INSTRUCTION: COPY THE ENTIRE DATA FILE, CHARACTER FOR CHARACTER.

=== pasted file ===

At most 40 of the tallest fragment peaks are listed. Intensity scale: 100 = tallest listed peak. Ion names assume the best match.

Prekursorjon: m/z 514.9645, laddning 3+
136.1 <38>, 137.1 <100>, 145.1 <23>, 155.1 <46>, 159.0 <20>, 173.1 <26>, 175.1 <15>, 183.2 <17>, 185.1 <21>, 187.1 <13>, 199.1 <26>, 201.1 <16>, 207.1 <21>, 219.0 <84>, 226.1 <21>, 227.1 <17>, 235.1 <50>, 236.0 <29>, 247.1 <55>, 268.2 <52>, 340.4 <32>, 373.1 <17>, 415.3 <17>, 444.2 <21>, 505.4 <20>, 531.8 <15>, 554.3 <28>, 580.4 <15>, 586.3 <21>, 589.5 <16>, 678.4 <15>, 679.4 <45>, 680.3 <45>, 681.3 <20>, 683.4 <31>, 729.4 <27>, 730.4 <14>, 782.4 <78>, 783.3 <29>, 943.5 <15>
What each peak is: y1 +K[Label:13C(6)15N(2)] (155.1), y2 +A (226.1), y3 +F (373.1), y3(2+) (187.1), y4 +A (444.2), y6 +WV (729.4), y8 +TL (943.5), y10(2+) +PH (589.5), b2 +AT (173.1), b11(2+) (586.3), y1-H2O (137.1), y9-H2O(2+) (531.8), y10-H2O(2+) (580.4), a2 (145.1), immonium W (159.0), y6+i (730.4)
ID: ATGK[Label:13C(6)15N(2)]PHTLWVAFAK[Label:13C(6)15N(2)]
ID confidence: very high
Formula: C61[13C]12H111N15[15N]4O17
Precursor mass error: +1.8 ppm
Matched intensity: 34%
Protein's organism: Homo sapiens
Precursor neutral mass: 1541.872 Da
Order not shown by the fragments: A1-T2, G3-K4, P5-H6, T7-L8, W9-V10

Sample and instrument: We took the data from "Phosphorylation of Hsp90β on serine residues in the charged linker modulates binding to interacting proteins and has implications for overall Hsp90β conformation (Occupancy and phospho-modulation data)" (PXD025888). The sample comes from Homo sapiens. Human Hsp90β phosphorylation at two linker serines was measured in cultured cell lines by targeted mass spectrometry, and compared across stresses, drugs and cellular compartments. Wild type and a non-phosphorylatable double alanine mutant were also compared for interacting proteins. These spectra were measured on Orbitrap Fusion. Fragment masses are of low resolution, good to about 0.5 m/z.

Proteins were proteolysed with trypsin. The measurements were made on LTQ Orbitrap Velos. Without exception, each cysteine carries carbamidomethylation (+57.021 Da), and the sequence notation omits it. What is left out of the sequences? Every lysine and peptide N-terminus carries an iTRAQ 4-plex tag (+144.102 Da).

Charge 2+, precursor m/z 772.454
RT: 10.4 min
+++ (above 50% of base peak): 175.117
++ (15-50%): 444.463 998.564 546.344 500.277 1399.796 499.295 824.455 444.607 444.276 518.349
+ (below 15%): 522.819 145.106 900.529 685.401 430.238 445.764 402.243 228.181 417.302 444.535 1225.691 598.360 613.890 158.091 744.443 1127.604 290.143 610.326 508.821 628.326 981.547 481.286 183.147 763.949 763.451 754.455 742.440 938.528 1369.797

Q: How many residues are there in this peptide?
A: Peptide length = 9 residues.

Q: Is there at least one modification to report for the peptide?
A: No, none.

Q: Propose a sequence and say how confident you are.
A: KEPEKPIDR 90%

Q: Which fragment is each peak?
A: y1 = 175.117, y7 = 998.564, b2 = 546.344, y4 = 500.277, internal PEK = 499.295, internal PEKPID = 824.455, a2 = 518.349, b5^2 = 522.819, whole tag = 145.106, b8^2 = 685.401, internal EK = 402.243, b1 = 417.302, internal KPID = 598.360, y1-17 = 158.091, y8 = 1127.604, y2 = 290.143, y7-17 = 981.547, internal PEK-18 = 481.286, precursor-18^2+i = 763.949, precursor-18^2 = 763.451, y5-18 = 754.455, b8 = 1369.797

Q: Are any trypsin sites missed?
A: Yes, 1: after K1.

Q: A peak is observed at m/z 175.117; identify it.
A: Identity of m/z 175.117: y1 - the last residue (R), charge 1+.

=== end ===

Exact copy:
At most 40 of the tallest fragment peaks are listed. Intensity scale: 100 = tallest listed peak. Ion names assume the best match.

Prekursorjon: m/z 514.9645, laddning 3+
136.1 <38>, 137.1 <100>, 145.1 <23>, 155.1 <46>, 159.0 <20>, 173.1 <26>, 175.1 <15>, 183.2 <17>, 185.1 <21>, 187.1 <13>, 199.1 <26>, 201.1 <16>, 207.1 <21>, 219.0 <84>, 226.1 <21>, 227.1 <17>, 235.1 <50>, 236.0 <29>, 247.1 <55>, 268.2 <52>, 340.4 <32>, 373.1 <17>, 415.3 <17>, 444.2 <21>, 505.4 <20>, 531.8 <15>, 554.3 <28>, 580.4 <15>, 586.3 <21>, 589.5 <16>, 678.4 <15>, 679.4 <45>, 680.3 <45>, 681.3 <20>, 683.4 <31>, 729.4 <27>, 730.4 <14>, 782.4 <78>, 783.3 <29>, 943.5 <15>
What each peak is: y1 +K[Label:13C(6)15N(2)] (155.1), y2 +A (226.1), y3 +F (373.1), y3(2+) (187.1), y4 +A (444.2), y6 +WV (729.4), y8 +TL (943.5), y10(2+) +PH (589.5), b2 +AT (173.1), b11(2+) (586.3), y1-H2O (137.1), y9-H2O(2+) (531.8), y10-H2O(2+) (580.4), a2 (145.1), immonium W (159.0), y6+i (730.4)
ID: ATGK[Label:13C(6)15N(2)]PHTLWVAFAK[Label:13C(6)15N(2)]
ID confidence: very high
Formula: C61[13C]12H111N15[15N]4O17
Precursor mass error: +1.8 ppm
Matched intensity: 34%
Protein's organism: Homo sapiens
Precursor neutral mass: 1541.872 Da
Order not shown by the fragments: A1-T2, G3-K4, P5-H6, T7-L8, W9-V10

Sample and instrument: We took the data from "Phosphorylation of Hsp90β on serine residues in the charged linker modulates binding to interacting proteins and has implications for overall Hsp90β conformation (Occupancy and phospho-modulation data)" (PXD025888). The sample comes from Homo sapiens. Human Hsp90β phosphorylation at two linker serines was measured in cultured cell lines by targeted mass spectrometry, and compared across stresses, drugs and cellular compartments. Wild type and a non-phosphorylatable double alanine mutant were also compared for interacting proteins. These spectra were measured on Orbitrap Fusion. Fragment masses are of low resolution, good to about 0.5 m/z.

Proteins were proteolysed with trypsin. The measurements were made on LTQ Orbitrap Velos. Without exception, each cysteine carries carbamidomethylation (+57.021 Da), and the sequence notation omits it. What is left out of the sequences? Every lysine and peptide N-terminus carries an iTRAQ 4-plex tag (+144.102 Da).

Charge 2+, precursor m/z 772.454
RT: 10.4 min
+++ (above 50% of base peak): 175.117
++ (15-50%): 444.463 998.564 546.344 500.277 1399.796 499.295 824.455 444.607 444.276 518.349
+ (below 15%): 522.819 145.106 900.529 685.401 430.238 445.764 402.243 228.181 417.302 444.535 1225.691 598.360 613.890 158.091 744.443 1127.604 290.143 610.326 508.821 628.326 981.547 481.286 183.147 763.949 763.451 754.455 742.440 938.528 1369.797

Q: How many residues are there in this peptide?
A: Peptide length = 9 residues.

Q: Is there at least one modification to report for the peptide?
A: No, none.

Q: Propose a sequence and say how confident you are.
A: KEPEKPIDR 90%

Q: Which fragment is each peak?
A: y1 = 175.117, y7 = 998.564, b2 = 546.344, y4 = 500.277, internal PEK = 499.295, internal PEKPID = 824.455, a2 = 518.349, b5^2 = 522.819, whole tag = 145.106, b8^2 = 685.401, internal EK = 402.243, b1 = 417.302, internal KPID = 598.360, y1-17 = 158.091, y8 = 1127.604, y2 = 290.143, y7-17 = 981.547, internal PEK-18 = 481.286, precursor-18^2+i = 763.949, precursor-18^2 = 763.451, y5-18 = 754.455, b8 = 1369.797

Q: Are any trypsin sites missed?
A: Yes, 1: after K1.

Q: A peak is observed at m/z 175.117; identify it.
A: Identity of m/z 175.117: y1 - the last residue (R), charge 1+.